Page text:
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100% RESs Is Not a Problem for Russia

Scholars of the Lappeenranta University of Technology (LUT, Finland) have developed a model for Russia and Central Asian countries which proves the possibility of implementing operation of energy systems at the account of renewable energy sources. By experts’ opinion, transfer of the region to 100% consumption of renewable energy by 2030 is an absolutely realistic goal.

The geographic region embraced by the authors of the study covers the major part of the northern hemisphere... Besides Russia, it includes Belarus, Kazakhstan, Uzbekistan, and Turkmenistan, as well Caucuses and Pamir areas including Armenia, Azerbaijan and Georgia, Kyrgyzstan and Tajikistan. The model did not take transportation and heating into account.

"We believe that this is the first ever model showing the possibility of 100% energy provision of the region of Russia and Central Asia at the account of renewable energy. It shows that Russia can turn into one of the best energetically competitive regions of the world,” Christian Breyer, one of the authors of the study, says.

Scholars from the Finnish University expect that such system should be able to operate at the account of solar and geothermal energy, the wind (60% of the entire energy), the water, and the biomass. The total energy capacity should amount to 550 GWt which, according to the model, exceeds the actual capacity of the regional energy system by 162 GWt.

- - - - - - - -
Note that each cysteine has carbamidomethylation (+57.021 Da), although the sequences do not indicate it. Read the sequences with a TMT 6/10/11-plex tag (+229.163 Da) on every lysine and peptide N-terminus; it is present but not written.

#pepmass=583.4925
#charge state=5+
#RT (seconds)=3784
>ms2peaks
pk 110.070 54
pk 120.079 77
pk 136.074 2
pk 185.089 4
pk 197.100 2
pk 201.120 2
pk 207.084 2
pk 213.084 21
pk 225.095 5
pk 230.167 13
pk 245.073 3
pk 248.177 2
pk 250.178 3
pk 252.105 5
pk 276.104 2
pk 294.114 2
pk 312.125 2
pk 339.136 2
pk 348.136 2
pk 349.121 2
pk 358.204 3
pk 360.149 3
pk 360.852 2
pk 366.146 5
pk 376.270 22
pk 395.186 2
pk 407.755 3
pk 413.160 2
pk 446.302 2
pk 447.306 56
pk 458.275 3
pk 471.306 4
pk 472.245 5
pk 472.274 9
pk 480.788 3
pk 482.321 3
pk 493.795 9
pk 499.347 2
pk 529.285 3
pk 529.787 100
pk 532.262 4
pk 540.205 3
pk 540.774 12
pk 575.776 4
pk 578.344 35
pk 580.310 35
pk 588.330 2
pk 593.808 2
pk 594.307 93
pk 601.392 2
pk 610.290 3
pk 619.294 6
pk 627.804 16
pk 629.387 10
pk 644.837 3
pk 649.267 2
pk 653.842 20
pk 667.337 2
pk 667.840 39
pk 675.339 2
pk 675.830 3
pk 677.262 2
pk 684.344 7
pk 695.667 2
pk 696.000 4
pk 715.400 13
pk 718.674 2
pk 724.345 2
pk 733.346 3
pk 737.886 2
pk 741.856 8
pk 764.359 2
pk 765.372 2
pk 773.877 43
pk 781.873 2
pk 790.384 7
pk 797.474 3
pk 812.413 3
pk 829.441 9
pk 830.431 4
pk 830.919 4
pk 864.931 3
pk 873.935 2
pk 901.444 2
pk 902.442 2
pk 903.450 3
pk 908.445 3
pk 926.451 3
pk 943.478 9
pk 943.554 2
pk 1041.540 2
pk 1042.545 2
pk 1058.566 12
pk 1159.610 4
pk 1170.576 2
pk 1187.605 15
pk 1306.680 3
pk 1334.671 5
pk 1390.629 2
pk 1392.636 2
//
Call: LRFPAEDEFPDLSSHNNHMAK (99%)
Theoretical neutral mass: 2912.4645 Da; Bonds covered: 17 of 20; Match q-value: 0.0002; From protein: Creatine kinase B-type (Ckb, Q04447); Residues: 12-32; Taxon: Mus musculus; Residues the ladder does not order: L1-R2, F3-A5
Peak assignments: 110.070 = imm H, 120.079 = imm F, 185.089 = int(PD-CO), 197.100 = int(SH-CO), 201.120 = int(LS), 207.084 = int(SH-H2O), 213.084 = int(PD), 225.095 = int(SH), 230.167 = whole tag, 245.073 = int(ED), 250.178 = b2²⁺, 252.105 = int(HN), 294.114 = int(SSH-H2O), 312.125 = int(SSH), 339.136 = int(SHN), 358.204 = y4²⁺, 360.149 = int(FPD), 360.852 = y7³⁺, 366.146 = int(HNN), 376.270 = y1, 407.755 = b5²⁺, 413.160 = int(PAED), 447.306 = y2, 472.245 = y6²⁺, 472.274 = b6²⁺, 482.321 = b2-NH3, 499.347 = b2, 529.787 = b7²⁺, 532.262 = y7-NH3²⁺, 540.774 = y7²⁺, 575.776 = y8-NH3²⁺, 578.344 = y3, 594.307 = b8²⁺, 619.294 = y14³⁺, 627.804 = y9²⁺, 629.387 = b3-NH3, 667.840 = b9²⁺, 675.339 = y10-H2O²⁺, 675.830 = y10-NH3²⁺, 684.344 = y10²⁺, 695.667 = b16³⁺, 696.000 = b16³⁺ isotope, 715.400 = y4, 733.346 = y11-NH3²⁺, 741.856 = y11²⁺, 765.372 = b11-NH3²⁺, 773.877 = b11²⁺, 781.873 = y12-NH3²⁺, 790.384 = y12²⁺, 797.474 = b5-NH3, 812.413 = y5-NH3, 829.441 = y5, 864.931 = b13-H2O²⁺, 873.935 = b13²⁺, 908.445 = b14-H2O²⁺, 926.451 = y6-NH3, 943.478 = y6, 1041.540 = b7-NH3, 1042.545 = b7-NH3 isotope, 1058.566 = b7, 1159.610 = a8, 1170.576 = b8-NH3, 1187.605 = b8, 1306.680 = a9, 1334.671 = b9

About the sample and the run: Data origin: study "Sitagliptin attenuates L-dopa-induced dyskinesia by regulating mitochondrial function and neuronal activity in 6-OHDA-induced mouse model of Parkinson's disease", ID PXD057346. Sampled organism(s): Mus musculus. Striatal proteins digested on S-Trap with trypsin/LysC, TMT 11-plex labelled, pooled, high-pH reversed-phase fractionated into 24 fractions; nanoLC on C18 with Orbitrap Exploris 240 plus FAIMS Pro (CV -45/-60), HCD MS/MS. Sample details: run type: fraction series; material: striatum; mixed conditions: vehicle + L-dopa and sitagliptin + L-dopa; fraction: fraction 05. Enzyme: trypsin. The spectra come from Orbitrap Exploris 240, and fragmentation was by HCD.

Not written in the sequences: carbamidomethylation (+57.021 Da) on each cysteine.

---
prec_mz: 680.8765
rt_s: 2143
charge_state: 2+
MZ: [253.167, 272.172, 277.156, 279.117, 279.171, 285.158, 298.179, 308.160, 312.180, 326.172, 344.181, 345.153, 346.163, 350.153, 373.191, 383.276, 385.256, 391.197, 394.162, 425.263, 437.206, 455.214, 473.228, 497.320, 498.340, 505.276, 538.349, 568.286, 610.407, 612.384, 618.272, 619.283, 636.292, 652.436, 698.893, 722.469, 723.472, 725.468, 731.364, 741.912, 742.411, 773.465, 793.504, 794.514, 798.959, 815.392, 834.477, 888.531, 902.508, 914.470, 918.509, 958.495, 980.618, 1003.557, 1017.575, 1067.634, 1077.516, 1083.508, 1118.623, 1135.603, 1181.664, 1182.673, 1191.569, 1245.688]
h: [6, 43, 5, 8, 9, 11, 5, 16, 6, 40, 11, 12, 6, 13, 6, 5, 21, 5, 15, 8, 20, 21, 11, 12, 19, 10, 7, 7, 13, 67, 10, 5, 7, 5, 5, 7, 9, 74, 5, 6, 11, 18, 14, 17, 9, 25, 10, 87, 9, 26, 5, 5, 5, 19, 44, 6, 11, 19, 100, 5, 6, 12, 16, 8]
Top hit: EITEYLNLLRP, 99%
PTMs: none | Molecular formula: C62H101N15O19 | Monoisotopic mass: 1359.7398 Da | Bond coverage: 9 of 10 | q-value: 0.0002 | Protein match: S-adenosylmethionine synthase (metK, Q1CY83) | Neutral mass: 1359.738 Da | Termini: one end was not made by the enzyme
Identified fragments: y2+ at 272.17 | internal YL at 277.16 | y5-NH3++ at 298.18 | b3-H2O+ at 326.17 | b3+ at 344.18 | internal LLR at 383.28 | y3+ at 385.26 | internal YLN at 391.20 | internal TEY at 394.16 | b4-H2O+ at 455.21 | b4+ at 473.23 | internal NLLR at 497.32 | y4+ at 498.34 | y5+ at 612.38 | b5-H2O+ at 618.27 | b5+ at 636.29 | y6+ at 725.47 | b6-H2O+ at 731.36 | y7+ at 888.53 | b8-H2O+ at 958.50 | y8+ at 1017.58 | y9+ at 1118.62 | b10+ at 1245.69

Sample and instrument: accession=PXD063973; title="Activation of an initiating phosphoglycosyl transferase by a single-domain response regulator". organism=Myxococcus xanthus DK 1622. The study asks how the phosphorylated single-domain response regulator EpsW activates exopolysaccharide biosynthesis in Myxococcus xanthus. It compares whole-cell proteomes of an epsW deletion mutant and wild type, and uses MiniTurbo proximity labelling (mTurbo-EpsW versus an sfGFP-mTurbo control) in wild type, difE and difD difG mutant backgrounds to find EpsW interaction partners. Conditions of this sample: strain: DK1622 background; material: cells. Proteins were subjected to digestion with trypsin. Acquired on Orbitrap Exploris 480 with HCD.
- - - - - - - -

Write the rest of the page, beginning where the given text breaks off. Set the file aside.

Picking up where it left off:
The more capacities for renewable energy production are built, the more they could be used in various economic sectors: heating, transport, and industry. The flexibility of the system reduces storing needs and, respectively, expenses. The study carried out by Finnish scholars shows how various world regions can convert from fossil to renewable energy sources. It shows that the only barrier for using RESs is lack of political will and not the availability of know-hows.

The academics are sure that examination of the RESs potential is particularly essential for the region, because the effects of global warming have already emerged and governments started to understand the dangers of climate changes and advantages of renewable energy sources. Disbenefits caused by losses of glaciers and permafrost are huge. Countries with low incomes and mountain areas, e.g., Kyrgyzstan and Tajikistan, are particularly vulnerable, because to a very big extent they depend upon hydro power energy.

Academics believe that, despite clear prospects, the majority of countries in the region are negatively affected by the lack of transparency in their governments and insufficient control from the part of nature-protecting groups. They acknowledge that most of the governments have officially adopted the policy focused on production of renewable energy, including tariff privileges; however, subsidies for fossil fuels are so high that they inhibit development of renewable energy sources.

RESs development plans in Russia do exist. However, their financial support is far behind verbal ambitions: until 2035, Russia is planning to invest $53 bln in renewable energy sources, while investments in the nuclear power production are estimated at $220 bln, the coal power production at $95 bln, and investments in oil and gas exceed two trillion US dollars.

The RESs quota in the Russian energy is in the arrears of even less well-to-do country’s neighbors: it amounts to 0.1%, while, for example, in Kazakhstan it amounts to 1%, and to 3% in Uzbekistan and Tajikistan.
Representatives of public environmental organizations have not once stressed the necessity and prospects of RESs development in Russia. They wrote in their Position: "We stand for the re-routing of subsidies from fossil fuels towards renewables and energy efficiency, while providing assistance to vulnerable social groups and creating green jobs.”